I recently drove by a national burger chain advertising their latest fare: a Turkey Jalapeno Burger. Now that’s creative! Not very appealing in my book, but creative. No doubt, this offering is the product of hundreds of hours of market research and taste tests. It was probably first offered in just a few stores. If it has legs, the store expansion will continue.
Good ideas get tested, then expanded across a market. Yet every good design doesn’t work everywhere, right? West coast people eat strawberries; east coast people eat cherries. Switching this around would confuse many.
Mortgage loan products are developed similarly; different mortgage products are intended to allow deals to proceed under varied circumstances.
If you recall, CMBS (Commercial Mortgage-Backed Securities) is a relatively new mortgage product. The first tranche was not a billion-dollar portfolio, more likely one hundred million, then tinkered with until deemed viable to sell to institutional investors.
How old is seller carryback financing? Likely close behind ancient man’s creation of language when the first farmer sold a developed field to another in exchange for a percentage of crops (for some time- of course). More likely, after the invention of the abacus when bean-counting transformed from hobby to profession.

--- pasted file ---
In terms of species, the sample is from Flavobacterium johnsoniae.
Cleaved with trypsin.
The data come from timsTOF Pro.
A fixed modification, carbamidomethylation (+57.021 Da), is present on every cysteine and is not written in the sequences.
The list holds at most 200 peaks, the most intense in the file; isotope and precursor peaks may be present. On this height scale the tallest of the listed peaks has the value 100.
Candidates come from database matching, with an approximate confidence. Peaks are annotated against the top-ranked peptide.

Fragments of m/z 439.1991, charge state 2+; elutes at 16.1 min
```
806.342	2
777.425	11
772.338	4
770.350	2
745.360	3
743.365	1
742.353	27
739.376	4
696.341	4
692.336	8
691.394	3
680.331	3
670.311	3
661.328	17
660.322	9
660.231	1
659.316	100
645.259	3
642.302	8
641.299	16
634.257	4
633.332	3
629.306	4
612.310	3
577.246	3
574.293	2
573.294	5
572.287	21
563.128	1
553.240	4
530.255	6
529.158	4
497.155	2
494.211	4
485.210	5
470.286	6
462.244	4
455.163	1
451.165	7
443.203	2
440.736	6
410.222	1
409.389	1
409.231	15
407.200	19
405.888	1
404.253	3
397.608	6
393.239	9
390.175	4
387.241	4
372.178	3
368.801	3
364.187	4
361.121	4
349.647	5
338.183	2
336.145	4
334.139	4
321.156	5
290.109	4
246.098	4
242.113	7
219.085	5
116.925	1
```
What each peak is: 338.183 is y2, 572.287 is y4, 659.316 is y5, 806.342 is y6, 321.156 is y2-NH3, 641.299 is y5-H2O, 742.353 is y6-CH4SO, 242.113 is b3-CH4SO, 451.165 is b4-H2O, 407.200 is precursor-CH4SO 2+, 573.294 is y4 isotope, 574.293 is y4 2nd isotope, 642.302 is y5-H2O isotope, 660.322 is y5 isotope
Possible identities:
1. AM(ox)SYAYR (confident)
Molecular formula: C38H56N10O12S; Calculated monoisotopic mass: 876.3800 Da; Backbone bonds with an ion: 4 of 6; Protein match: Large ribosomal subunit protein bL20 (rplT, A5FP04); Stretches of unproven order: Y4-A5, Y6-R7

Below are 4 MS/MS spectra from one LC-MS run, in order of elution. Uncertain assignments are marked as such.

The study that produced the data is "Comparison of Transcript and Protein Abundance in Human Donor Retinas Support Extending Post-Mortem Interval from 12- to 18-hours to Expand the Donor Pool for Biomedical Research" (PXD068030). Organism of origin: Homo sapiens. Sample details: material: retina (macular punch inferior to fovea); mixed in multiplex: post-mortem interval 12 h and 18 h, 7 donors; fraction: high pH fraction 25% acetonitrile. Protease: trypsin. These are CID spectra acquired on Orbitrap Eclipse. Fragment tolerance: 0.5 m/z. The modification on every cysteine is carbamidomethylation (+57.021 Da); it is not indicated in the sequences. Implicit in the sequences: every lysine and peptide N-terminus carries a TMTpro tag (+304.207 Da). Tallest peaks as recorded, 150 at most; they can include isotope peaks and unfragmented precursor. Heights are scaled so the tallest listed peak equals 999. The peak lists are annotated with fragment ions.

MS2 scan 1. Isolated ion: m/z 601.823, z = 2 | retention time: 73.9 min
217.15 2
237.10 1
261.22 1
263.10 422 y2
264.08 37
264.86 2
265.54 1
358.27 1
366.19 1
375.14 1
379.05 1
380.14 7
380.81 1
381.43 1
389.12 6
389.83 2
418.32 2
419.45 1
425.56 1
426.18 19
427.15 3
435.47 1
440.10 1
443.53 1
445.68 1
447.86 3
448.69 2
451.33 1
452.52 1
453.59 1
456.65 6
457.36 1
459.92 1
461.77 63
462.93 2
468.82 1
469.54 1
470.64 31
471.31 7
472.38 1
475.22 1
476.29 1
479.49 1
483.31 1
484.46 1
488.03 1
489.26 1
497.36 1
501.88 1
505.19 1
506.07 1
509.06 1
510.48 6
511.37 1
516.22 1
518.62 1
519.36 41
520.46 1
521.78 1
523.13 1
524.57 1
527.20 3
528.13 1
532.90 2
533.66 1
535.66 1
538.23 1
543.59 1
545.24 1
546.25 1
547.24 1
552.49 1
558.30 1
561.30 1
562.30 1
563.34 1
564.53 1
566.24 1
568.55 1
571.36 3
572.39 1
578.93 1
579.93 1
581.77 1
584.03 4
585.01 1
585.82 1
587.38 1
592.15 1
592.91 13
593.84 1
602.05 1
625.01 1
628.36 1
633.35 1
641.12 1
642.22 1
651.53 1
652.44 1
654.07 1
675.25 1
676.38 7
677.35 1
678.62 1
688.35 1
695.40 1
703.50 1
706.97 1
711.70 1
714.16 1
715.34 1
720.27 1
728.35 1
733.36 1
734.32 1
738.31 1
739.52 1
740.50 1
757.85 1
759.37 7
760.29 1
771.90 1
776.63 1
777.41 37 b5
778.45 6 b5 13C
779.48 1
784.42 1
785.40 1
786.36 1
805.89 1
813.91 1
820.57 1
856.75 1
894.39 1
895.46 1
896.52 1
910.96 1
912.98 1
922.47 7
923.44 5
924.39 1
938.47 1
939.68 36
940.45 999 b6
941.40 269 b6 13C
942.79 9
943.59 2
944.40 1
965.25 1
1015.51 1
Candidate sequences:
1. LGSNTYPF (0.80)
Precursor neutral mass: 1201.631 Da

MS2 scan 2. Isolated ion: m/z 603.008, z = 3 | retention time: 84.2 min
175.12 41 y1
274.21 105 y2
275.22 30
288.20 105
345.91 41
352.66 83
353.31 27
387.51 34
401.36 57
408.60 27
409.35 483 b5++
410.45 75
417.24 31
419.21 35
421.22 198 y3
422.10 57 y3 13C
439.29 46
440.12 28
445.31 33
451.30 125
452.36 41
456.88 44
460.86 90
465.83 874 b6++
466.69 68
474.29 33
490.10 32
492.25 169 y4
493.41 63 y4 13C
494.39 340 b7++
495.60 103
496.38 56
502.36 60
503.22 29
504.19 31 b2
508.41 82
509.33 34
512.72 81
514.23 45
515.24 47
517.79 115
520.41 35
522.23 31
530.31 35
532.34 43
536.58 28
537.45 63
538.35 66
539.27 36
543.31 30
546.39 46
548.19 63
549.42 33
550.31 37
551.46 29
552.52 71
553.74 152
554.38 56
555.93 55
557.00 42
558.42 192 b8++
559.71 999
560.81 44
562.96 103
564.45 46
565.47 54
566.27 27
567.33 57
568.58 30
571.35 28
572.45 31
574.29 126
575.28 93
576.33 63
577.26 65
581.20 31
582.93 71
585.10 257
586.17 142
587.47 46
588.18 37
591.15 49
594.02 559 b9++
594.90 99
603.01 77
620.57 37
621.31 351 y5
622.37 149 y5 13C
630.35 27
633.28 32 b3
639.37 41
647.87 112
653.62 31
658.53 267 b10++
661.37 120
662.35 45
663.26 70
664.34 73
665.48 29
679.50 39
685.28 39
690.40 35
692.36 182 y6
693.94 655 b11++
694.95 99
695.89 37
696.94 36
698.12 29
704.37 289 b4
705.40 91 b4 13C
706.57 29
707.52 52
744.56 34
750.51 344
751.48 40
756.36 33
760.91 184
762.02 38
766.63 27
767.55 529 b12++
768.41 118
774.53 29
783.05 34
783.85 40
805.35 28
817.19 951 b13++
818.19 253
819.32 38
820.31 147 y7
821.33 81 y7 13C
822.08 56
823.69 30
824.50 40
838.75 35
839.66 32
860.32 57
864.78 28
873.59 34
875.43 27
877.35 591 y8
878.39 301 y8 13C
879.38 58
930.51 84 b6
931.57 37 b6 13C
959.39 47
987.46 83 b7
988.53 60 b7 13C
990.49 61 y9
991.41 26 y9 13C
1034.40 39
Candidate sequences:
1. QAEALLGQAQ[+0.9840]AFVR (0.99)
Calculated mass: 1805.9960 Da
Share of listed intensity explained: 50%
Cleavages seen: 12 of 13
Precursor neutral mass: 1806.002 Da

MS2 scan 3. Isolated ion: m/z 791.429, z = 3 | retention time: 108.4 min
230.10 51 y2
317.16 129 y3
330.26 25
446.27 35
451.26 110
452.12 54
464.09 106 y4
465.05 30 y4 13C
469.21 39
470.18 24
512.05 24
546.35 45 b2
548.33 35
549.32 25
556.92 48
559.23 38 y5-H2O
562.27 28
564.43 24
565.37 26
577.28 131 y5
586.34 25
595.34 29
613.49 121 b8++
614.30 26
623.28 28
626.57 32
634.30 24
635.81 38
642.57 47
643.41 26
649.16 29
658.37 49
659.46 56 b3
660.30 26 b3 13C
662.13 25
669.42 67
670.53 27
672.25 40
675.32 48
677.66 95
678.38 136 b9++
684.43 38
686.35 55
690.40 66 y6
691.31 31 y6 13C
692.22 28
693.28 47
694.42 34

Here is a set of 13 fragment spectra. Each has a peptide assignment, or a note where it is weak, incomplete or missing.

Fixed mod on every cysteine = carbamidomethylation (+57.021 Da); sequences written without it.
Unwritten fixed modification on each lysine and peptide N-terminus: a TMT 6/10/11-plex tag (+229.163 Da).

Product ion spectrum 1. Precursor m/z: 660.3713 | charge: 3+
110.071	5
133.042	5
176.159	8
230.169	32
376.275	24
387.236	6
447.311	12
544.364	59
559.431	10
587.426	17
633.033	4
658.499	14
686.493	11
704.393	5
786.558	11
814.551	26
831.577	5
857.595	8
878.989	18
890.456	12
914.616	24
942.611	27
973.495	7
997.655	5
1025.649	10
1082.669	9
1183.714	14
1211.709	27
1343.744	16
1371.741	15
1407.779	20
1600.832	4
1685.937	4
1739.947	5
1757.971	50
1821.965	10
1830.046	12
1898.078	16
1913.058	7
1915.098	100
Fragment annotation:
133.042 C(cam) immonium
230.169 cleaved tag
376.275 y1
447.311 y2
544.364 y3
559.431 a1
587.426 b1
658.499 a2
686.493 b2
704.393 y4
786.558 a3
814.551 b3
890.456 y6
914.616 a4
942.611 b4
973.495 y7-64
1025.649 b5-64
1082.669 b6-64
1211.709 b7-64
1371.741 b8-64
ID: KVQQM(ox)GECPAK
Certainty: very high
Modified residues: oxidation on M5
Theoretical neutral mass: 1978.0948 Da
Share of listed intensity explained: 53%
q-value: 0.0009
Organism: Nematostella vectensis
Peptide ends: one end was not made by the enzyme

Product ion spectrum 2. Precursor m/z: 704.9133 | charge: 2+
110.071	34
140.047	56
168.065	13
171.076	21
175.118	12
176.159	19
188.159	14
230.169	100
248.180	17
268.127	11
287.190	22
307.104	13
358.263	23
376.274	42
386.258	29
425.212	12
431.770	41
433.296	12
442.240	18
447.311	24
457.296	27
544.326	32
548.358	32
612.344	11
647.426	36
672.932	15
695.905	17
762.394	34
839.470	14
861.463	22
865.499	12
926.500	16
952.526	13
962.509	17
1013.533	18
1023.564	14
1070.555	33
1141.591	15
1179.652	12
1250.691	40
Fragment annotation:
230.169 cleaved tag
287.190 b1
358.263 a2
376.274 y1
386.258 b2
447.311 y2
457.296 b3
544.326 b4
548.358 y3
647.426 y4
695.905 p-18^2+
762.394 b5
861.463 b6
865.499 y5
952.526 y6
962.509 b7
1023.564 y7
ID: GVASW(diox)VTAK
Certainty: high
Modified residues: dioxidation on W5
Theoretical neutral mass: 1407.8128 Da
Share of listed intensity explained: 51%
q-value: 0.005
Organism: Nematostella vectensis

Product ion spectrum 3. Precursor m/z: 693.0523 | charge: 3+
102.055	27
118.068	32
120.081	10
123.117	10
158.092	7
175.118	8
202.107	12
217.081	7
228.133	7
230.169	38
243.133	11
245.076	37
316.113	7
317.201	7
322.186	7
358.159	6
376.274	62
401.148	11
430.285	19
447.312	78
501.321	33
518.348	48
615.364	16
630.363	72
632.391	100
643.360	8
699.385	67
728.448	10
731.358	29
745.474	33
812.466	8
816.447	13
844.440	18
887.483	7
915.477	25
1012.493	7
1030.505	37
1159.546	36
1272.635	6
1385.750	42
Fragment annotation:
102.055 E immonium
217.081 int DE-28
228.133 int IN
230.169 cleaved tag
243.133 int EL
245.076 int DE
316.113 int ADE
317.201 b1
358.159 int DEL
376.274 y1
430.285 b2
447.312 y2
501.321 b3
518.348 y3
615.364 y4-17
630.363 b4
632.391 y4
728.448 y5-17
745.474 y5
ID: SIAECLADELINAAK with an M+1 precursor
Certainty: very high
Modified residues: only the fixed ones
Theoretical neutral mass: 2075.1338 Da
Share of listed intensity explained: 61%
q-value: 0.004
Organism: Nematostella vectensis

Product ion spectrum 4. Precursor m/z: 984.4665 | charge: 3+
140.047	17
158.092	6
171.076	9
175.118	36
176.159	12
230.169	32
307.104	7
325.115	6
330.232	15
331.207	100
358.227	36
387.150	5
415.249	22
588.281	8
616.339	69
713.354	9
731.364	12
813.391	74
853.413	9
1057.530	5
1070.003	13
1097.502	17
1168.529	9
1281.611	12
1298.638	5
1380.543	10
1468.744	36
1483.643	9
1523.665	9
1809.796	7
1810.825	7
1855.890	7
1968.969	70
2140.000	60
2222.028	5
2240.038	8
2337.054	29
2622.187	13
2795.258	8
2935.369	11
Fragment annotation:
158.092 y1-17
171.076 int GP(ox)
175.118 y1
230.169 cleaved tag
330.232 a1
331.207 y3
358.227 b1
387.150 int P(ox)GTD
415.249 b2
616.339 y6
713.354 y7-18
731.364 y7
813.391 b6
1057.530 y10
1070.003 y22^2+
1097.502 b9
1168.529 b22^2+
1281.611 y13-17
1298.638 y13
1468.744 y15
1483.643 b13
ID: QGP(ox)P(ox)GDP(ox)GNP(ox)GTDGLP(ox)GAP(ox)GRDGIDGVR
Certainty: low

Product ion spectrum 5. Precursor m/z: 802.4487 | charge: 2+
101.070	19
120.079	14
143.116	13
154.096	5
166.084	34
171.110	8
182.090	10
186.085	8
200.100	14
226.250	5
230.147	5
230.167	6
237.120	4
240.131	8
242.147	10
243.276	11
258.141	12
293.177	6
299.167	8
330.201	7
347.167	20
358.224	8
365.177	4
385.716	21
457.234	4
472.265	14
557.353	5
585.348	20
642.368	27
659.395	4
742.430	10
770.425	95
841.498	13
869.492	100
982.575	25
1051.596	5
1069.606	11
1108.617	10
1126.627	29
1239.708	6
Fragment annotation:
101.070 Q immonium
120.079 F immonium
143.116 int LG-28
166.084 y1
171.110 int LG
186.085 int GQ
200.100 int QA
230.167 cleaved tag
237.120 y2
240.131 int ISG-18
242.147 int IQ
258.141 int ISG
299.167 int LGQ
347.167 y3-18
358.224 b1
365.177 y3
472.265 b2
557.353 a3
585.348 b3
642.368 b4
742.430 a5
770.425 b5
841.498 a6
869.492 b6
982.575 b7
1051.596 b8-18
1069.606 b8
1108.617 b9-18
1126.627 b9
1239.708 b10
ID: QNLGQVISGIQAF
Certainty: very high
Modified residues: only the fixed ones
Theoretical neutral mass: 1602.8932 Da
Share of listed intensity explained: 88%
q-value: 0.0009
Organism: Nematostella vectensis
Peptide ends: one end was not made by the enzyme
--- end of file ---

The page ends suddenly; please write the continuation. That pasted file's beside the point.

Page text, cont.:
The current day problem with seller carryback financing is that most lending institutions are opposed to secondary funding. More succinctly, most financial institutions are reluctant to allow non-institutional secondary funding. Mezzanine financing is an excellent strategy for buyers of commercial deals to maximize leverage where the first lien holder is involved in all layers wrapped into the mortgage.
A Seller Carryback That Works
A seller carryback that works for the seller is when the equity in the deal equates to at least twenty percent (20%), and the amount carried-back by the seller does not exceed one-third (33%) of the senior mortgage financing.
Example: Deal strike price is $1,000,000. Cash down payment is $200,000, first mortgage is 600,000 with a seller carry-back of $200,000.
Why is this a reasonable seller-carryback deal structure? Because it is at least a defensible position. There is equity behind the seller carryback and a manageable first mortgage in front of the seller carryback. If the seller had to foreclose on this position, the mortgage financing in place at origination equates to a sixty percent (60%) loan-to-value (LTV) of the originating purchase price.
Consider this recommendation as a max-leverage point and only for income-producing rental property. If the seller were to foreclose, there is now an existing mortgage to address. If there was no debt prior, the seller – now owner – must manage this debt regardless of current rental income.